President John Mahama has granted a Presidential Charter to the Central University College, making it a full-fledged university that can now award its own degrees, thebftonline.com reports.
The Central university College becomes the fourth private university to achieve this feat after Valley View University, Trinity Theological Seminar and Akrofi-Christaller Memorial Research Institute.
Central University College was accredited as a private university college in 1998. They applied in 2009 for the Presidential Charter, but was turned down by the National Accreditation Board. Five years down the line, the President finally approved an application submitted by the NAB to grant a Charter to the school.
It is required that every university college, after operating for a minimum of 10 years, sends an application to the NAB for a comprehensive assessment of the institution, its programmes, facilities and finances. A report is subsequently presented to the Minister of Education for onward recommendation to the president.
When the application is approved by the president, he then grants that institution a Charter. This enables her to award its own degrees, diplomas and certificates.
Deputy Minister of Education, Samuel Okudzeto Ablarkwa who disclosed this to the media, said the NAB is very careful about which schools it recommend to the president for a charter. The aim is to protect the country’s tertiary education system’s dignity and integrity.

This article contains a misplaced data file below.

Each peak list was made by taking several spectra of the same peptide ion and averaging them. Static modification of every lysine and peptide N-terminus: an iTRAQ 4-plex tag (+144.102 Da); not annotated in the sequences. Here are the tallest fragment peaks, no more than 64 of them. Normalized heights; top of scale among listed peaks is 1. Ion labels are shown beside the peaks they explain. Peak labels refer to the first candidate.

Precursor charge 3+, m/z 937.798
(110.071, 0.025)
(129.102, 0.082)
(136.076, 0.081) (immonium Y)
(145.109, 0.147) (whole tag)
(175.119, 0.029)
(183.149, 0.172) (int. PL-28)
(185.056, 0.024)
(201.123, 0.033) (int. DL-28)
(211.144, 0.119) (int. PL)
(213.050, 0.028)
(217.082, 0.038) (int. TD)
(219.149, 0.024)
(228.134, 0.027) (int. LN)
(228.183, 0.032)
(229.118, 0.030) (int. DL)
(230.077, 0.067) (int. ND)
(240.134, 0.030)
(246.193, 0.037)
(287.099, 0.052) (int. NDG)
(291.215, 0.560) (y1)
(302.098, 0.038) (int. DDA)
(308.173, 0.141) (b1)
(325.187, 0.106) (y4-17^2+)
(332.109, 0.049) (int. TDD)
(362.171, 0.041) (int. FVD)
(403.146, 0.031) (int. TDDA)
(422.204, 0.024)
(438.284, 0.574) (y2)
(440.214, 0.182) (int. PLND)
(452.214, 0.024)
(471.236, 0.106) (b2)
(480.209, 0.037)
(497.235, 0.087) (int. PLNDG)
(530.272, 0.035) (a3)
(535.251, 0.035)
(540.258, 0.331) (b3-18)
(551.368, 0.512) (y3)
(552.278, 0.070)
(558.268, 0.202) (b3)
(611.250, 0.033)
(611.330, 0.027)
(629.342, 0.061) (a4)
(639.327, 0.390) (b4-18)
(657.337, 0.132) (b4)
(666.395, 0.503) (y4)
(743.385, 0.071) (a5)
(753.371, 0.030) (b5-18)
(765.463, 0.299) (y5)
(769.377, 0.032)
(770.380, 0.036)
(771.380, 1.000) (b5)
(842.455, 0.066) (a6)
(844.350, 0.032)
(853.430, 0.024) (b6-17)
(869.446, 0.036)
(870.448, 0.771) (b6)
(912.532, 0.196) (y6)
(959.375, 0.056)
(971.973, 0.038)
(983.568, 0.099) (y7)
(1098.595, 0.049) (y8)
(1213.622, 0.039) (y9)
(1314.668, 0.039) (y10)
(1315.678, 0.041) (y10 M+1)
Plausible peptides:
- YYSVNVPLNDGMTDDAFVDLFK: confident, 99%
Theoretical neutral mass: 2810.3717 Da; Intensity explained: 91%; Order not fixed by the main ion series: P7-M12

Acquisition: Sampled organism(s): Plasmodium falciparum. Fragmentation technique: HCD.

He therefore urged authorities of private universities to support the NAB to protect the accreditation system so as to ensure that holders of certificates from Ghanaian universities get value when they enter the global job market.
They should understand the strict guidelines from the NAB. It is for good reason that the NAB is so stringent in accreditation assessment,” he said.
We don’t have to open the floodgates; we need to protect the accreditation system’s integrity,” he said.
Meanwhile, the Council of Independent Universities of Ghana has described the affiliation system in the country as a “grand exploitation” scheme, designed to rip-off nascent tertiary institutions and make private university education “expensive”.
They argue that the affiliation system, wherein a private university college operates under a public university until the private university college becomes mature and receives a Presidential Charter to run its own graduate programmes has become a major source of revenue for the mentor universities, as exorbitant fees are charged for it.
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